I started to lose the plot literally and metaphorically when a time-travel strand was introduced, in which the government was scheming to go back and seek to alter history using figures from the Third Reich! It’s wild and fantastical, outside the bounds of SF as I recognise it (if that isn’t a contradiction in terms in itself) yet Dick does demonstrate a deep understanding of the nature of history and historical forces. There is also an immediacy to the future in that he posits a world where big business is far more powerful than government and politicians, and calls the shots.

It’s another unsummarisable story, which had me feeling that some of this Dick re-read that I took on is becoming a bit of a chore. The ending of this novel made little sense, really, and I found myself back with what I suppose is Dick’s meta-question: what is reality? But this isn’t one I shall be reading again…

Philip K Dick: Martian Time-Slip

January 6, 2019

5156jr1yvcl._ac_us218_At the outset, it’s hard to know where we are going or what to make of this one, really.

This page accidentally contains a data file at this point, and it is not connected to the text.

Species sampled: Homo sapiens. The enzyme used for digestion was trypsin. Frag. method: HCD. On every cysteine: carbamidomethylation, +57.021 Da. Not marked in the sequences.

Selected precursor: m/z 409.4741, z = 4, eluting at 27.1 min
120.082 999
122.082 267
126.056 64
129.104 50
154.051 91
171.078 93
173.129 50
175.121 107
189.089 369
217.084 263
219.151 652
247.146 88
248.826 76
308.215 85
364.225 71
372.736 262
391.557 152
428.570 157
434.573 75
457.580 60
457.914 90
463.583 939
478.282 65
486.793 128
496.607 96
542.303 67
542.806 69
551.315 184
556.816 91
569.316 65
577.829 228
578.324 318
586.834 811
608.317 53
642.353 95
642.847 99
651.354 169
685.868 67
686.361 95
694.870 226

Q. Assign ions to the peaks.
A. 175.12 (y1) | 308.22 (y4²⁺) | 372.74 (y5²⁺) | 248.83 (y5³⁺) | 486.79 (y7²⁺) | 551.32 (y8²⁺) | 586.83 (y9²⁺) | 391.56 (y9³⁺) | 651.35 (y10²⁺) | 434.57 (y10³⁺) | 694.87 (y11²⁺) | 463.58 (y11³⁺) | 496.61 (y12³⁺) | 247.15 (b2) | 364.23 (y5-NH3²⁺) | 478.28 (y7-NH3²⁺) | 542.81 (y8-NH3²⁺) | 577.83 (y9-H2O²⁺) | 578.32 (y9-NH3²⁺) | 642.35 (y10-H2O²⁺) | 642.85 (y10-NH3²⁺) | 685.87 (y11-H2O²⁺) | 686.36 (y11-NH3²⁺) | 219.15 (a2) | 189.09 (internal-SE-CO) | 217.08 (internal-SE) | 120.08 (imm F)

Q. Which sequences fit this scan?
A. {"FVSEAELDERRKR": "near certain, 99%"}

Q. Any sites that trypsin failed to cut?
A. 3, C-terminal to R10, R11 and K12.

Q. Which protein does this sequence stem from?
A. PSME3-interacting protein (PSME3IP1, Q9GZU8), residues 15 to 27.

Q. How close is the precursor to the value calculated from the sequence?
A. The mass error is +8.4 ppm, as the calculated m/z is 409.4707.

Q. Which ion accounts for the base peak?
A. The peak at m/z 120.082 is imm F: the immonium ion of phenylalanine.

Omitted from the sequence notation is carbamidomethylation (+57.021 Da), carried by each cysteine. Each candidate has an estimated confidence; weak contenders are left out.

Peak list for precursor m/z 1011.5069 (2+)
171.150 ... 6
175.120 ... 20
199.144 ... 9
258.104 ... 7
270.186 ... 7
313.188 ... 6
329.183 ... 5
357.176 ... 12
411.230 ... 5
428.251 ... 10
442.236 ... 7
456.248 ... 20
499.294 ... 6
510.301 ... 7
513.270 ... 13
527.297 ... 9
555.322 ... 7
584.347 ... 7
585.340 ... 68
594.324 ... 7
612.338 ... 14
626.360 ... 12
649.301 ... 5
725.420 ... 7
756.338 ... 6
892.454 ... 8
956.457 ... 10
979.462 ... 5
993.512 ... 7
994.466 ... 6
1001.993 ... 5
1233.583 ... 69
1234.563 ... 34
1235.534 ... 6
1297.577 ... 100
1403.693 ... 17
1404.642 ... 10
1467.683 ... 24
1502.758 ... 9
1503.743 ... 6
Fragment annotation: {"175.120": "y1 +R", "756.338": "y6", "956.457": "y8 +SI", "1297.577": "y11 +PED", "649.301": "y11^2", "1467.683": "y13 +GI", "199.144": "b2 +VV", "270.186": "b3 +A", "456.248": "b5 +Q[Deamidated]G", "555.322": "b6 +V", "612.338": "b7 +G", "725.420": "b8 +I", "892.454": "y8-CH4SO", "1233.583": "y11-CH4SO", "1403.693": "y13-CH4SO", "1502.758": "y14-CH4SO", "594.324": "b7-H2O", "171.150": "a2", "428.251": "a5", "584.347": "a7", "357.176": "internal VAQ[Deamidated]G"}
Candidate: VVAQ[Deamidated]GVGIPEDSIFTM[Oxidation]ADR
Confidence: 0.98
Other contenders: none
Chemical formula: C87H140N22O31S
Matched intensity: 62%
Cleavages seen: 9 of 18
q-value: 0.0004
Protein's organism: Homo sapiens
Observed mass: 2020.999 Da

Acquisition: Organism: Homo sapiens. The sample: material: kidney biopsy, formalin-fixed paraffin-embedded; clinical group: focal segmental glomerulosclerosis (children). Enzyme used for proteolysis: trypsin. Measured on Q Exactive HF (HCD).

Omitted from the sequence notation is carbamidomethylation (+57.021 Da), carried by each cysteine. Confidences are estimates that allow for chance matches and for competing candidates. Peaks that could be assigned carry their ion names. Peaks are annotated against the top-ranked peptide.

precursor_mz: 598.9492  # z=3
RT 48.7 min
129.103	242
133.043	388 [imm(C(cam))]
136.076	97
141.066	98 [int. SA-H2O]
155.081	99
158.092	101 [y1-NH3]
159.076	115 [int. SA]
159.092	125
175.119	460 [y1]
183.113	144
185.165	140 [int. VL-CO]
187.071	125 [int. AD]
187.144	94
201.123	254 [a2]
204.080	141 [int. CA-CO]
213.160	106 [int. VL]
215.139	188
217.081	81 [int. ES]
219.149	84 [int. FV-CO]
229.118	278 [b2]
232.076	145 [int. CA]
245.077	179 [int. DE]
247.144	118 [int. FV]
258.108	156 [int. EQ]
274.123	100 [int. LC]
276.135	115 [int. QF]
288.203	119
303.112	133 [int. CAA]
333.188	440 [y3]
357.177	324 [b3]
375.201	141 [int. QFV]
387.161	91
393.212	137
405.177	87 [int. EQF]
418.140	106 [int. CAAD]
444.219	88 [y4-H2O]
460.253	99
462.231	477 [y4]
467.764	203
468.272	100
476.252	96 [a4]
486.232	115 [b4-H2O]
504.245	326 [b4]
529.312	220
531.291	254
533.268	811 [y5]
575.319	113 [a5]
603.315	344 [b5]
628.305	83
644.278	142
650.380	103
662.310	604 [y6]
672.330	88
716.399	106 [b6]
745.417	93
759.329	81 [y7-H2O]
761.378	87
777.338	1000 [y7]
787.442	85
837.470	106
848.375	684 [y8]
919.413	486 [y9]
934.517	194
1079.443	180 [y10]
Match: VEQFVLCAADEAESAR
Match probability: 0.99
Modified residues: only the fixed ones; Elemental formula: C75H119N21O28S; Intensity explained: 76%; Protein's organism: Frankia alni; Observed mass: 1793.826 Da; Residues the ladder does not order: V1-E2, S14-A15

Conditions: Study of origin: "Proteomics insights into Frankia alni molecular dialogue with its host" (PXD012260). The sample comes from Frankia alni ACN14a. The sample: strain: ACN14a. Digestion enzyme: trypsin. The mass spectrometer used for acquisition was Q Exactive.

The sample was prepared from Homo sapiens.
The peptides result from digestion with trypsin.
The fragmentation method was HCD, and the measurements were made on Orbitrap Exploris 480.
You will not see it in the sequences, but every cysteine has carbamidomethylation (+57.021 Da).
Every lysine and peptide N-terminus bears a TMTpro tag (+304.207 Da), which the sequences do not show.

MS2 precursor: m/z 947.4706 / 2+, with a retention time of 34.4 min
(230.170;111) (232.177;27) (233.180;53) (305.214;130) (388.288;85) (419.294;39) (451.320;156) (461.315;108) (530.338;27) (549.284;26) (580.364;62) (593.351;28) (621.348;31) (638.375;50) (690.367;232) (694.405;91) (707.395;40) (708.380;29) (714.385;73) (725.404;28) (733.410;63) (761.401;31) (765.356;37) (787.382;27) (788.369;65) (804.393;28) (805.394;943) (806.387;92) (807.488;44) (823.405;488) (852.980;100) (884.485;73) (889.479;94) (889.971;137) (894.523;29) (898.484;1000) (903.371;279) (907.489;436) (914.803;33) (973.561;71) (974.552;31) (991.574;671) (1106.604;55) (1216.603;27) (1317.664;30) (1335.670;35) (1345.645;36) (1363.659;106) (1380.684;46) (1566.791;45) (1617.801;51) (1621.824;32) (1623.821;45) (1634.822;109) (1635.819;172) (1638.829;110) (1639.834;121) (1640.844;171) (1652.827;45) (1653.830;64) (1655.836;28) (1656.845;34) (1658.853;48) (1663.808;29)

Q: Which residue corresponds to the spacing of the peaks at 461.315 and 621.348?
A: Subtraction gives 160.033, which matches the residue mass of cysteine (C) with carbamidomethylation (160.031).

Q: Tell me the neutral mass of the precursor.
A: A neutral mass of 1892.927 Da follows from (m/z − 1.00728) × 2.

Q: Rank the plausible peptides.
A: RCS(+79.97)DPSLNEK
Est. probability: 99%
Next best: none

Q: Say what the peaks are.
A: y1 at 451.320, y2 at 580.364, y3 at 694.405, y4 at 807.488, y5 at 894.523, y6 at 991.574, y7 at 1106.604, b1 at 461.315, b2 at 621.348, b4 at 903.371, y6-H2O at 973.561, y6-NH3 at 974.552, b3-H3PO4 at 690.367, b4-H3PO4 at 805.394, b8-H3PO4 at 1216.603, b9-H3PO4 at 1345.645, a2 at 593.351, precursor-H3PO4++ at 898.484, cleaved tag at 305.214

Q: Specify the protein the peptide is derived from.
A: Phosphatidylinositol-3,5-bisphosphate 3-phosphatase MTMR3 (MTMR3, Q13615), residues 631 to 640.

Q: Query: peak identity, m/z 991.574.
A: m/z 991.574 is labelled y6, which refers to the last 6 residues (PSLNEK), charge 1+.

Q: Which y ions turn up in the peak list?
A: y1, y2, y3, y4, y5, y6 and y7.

It’s entirely set on Mars, in the new Earth colony, which survives with difficulty and is looking to expand massively by encouraging emigration from Earth; there are the remnants of a dying-out humanoid Martian race who resemble the Aborigines of Australia, and who are either ignored or exploited almost as slaves by the colonists. Many of Dick’s novels feature colonies on Mars, perhaps reflecting the optimism about space exploration of his day – we are still five years or so before the Moon landings – as well as the relative lack of knowledge at the time about that planet. Obviously Mars performs the same isolating function as a desert island in earlier fiction…